Array method to append another array in-place

Note: this is a cross-post from https://discourse.wicg.io/t/js-array-method-to-append-another-array-in-place/3831

We have experience writing a high-performance game engine in JavaScript. One problem we've come across is the most performant way to append one array to the end of another in place. (arr1.concat(arr2) returns a new array; this is specifically for an in-place append that modifies arr1.)

The obvious solution is arr1.push(...arr2), but this has a nasty gotcha: the spread passes the array as arguments on the stack, which means if arr2 is long enough, you reach implementation-defined maximum argument length limits. Commonly this is around 65k, but varies from browser to browser. Worse, since the limits are fairly high, writing this type of code at first looks like it works, but then you find out it's broken later on as your arrays get longer and reach limit (worse still, a non-standard limit).

The next obvious solution is to use a loop to call push(), e.g.:

for (let i = 0, len = arr2.length; i < len; ++i)
    arr1.push(arr2[i]);

The problem with this is it's significantly slower, to the point we've found a helper method using exactly this approach was coming up high in performance profiles. It makes sense why: the optimizer probably can't tell how long arr1 will end up, so as it keeps pushing it will have to keep reallocating the backing store to increase the array capacity, and every time it does that it will have to copy the entire array.

Switching to arr1.push(...arr2) measurably increased performance - but then we have to impose an arbitrary hard-coded limit on how long arr2 is to use that fast-path, else fall back to the slow path push() loop - and then we end up switching to a slow path in the most performance intensive case (with long arrays).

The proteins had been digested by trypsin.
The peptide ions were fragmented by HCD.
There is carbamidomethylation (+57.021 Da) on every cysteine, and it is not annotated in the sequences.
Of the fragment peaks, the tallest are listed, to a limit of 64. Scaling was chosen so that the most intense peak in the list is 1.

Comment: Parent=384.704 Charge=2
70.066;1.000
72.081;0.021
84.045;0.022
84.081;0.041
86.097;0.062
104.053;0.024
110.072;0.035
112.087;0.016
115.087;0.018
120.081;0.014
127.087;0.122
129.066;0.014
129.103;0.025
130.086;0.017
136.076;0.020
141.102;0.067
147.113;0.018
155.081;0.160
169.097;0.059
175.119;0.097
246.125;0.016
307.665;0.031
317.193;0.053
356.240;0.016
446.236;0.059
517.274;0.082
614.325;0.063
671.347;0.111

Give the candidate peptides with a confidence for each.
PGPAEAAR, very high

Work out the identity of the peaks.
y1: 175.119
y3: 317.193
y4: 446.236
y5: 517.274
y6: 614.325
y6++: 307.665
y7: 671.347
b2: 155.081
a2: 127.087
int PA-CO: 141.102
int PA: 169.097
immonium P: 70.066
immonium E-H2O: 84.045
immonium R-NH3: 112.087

This is all pretty awkward and still doesn't achieve maximum performance with long arrays. It could be solved by adding a new array method, e.g.:

// Appends all of arr2 to the end of arr1 in-place
arr1.append(arr2);

This method meets all of the following requirements:

  1. Modify an existing array, instead of returning a new array
  2. Resize the backing store once, since the final size is known
  3. Preserve the internal element kinds (providing the appended array has a compatible internal type)
  4. Append any size array, without arbitrary/non-standard limits

As far as I am aware, it is not possible to achieve all those requirements using any other JavaScript workaround.

Your helper method should at least try to change independently the length and the individual values:

let len1 = arr1.length;
let len2 = arr2.length;
arr1.length = len1 + len2;
for (let i = 0; i < len2; i++) {
    arr1[len1 + i] = arr2[i];
}

—Claude

As far as I'm aware that breaks requirement 3 (preserving element kinds). Assigning the length to a higher value effectively inserts undefined elements, which in the case of V8 will deoptimise the array from SMI/double elements to generic elements. I'm not sure if it kicks it down to holey elements too, but if it does, that makes it even slower.

Are you imagining that a.append(b) would be significantly more performant than a.concat(b), particularly on the large arrays where spread-push is not an option?

I've kind of explored this space myself, just haven't had the time to go to propose it yet: https://github.com/isiahmeadows/es-stdlib-proposals/blob/57bebc0013805252c4d591571e3de9c872295f53/proposals/array/push-all.md

@ljharb I would. In fact, I've seen it in practice with loops like this out-performing a = a.concat(b) with even smaller collections, despite seeming like it should be doing more work (incrementing a.length and possibly re-allocating on each iteration):

for (const item of b) a.push(item)

It's been larger collections in my experience when performance seems to differ the least, because the cost of copying dwarves the cost of allocation. But even then, you get a GC spike from collecting a large array, so it's still often noticeable.

Edit: Rust's implementation does not far off of what I more or less propose for dynamically-sized vectors.

pushAll looks like exactly what I was thinking of!